fishoninct

Oyster question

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I’ve never seen that before. I have a friend who’s an oyster man. If I ever see him I’ll ask. 
weathers nice he gets done working. He’s out on his bike. I may not see him till cold weather sets in again.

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Thanks for the replies. I emailed a state employee with the aquaculture group. She was super helpful. It is an orange sponge that attacks the shell and shortens the life of the oyster. It does not affect the tissue. 
Also, almost every oyster had a small crab living inside it. Extra bait. Lol. 
hope to get more soon. 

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Posted (edited) · Report post

Those oyster crabs are supposed to be great eating.   

 

Eta. Did some digging. 

Called a Pea Crab. 

From Pangea Shellfish..

 

I found a pea crab. What should I do with it?

Despite its spider-like appearance, pea crabs were known to be a delicacy and one of George Washington's favorite foods! Some in the Maryland area still regard them with love and enjoy eating them raw. In the same New York Times article, the author suggests a number of ways pea crabs "may be prepared for the table." Surprisingly, there were no modern recipes online, so we listed a few recipes found in old articles and cookbooks below. So instead of yelping and disposing your pea crabs next time, look at them in a new light and try some of these recipes:

“Arrange a small mound of oyster crabs on a crisp leaf or lettuce and cover lightly with a mayonnaise that has been tinted a faint pink by the use of beet juice. Garnish with tiny bits of lemon.

The crabs are also delicious if fried in much the same manner as one would fry whitebait. To do this dip the crabs in flour, afterward in cold milk, and finally, in powdered cracker crumbs. Put them in a colander and shake them gently... then drop them into very hot fat, but do not let them stay over three minutes. Garnish with fried parsley before serving.”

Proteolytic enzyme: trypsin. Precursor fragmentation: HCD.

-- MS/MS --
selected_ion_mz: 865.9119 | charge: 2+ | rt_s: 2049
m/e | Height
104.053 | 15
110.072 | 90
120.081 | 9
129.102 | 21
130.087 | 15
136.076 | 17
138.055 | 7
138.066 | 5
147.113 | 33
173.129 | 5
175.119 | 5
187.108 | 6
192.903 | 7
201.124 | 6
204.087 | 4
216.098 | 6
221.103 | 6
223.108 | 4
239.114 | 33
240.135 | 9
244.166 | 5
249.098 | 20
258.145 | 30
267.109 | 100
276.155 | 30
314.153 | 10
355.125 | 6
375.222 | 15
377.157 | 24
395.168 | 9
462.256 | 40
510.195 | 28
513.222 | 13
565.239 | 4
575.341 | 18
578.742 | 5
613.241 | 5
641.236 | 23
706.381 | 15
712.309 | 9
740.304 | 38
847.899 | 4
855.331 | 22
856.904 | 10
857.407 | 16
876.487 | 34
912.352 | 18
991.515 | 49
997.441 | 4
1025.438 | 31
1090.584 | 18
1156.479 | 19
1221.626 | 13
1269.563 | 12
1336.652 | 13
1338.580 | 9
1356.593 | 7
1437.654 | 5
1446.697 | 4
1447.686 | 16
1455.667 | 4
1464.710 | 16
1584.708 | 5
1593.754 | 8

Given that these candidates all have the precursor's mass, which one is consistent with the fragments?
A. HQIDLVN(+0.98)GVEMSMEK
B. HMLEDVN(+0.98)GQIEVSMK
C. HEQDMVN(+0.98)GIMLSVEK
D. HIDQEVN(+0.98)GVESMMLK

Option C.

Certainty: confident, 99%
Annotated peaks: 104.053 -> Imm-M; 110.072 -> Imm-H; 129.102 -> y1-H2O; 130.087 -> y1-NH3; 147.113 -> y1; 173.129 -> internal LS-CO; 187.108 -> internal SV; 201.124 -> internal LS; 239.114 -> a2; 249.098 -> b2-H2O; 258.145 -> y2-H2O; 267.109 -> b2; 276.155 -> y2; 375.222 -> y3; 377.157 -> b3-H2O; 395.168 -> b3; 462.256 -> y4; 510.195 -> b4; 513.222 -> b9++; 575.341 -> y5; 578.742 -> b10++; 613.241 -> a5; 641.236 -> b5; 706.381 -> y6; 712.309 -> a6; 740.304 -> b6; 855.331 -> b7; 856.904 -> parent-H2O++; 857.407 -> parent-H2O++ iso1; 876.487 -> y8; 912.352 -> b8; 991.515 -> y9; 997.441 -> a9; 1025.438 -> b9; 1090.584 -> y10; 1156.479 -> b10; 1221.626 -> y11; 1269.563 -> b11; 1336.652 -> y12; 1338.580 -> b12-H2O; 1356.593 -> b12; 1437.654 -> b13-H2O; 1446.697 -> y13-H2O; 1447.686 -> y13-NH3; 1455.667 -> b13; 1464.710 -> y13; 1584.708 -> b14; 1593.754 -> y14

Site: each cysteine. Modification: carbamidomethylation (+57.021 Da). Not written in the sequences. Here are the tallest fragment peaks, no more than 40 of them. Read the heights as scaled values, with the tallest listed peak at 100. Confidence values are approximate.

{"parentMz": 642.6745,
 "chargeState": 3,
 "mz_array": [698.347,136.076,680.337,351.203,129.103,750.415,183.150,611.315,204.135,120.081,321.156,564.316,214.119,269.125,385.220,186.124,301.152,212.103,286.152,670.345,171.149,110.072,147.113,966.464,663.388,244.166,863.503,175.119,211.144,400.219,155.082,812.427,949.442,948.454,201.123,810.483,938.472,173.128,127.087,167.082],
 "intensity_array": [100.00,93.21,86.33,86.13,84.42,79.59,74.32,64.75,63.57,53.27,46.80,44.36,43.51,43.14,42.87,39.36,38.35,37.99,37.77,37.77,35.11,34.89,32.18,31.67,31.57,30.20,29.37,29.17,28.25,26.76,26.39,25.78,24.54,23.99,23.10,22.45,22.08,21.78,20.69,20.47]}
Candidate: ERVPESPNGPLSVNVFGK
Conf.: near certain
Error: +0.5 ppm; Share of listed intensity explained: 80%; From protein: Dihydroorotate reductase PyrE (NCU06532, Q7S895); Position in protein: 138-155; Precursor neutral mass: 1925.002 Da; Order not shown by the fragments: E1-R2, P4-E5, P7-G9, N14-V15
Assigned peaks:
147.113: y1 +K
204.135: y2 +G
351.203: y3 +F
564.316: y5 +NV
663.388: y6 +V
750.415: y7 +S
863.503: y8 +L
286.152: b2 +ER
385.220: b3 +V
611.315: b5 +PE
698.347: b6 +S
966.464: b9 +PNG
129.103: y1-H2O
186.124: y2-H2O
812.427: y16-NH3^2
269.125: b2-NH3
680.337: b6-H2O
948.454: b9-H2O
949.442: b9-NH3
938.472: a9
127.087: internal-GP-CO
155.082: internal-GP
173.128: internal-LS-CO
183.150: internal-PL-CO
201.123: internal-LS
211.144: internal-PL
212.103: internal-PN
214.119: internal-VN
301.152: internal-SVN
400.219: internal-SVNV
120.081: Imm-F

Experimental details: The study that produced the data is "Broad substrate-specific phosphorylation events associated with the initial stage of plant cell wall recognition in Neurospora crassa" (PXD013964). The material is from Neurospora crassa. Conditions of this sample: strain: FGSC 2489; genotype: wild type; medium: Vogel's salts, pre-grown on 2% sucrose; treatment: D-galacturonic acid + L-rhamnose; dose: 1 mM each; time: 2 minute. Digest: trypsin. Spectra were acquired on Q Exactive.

Edited by PSegnatelli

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On 6/23/2021 at 8:10 AM, PSegnatelli said:

Those oyster crabs are supposed to be great eating.   

 

Eta. Did some digging. 

Called a Pea Crab. 

From Pangea Shellfish..

 

I found a pea crab. What should I do with it?

Despite its spider-like appearance, pea crabs were known to be a delicacy and one of George Washington's favorite foods! Some in the Maryland area still regard them with love and enjoy eating them raw. In the same New York Times article, the author suggests a number of ways pea crabs "may be prepared for the table." Surprisingly, there were no modern recipes online, so we listed a few recipes found in old articles and cookbooks below. So instead of yelping and disposing your pea crabs next time, look at them in a new light and try some of these recipes:

“Arrange a small mound of oyster crabs on a crisp leaf or lettuce and cover lightly with a mayonnaise that has been tinted a faint pink by the use of beet juice. Garnish with tiny bits of lemon.

The crabs are also delicious if fried in much the same manner as one would fry whitebait. To do this dip the crabs in flour, afterward in cold milk, and finally, in powdered cracker crumbs. Put them in a colander and shake them gently... then drop them into very hot fat, but do not let them stay over three minutes. Garnish with fried parsley before serving.”

 

Pretty cool information. I will dig today I. The oyster area. Pics to come with harvest. 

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Awesome!   Good luck!   

 

When I worked in grocery stores I had a regular that went diggin just about everyday.  He constantly left me bags of clams & oysters.  Which I never complained about!  But he was the one that told me about eating them.  He ate em raw. I never tried em, left that job shortly after that conversation. 

 

I wonder if that orange stuff is what leaves pinholes in the shells?  I find alot of oyster shells with holes all over them. 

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Posted (edited) · Report post

Found a bunch yesterday. Will send pic. 

 

I am a brave eater, but think I will cook any crab I find. 

Edited by fishoninct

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1 hour ago, fishoninct said:

Found a bunch yesterday. Will send pic. 

 

I am a brave eater, but think I will cook any crab I find. 

Me too! And I'll eat just about anything!  But was always told never eat raw crustaceans. 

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"...pinholes in the shells?"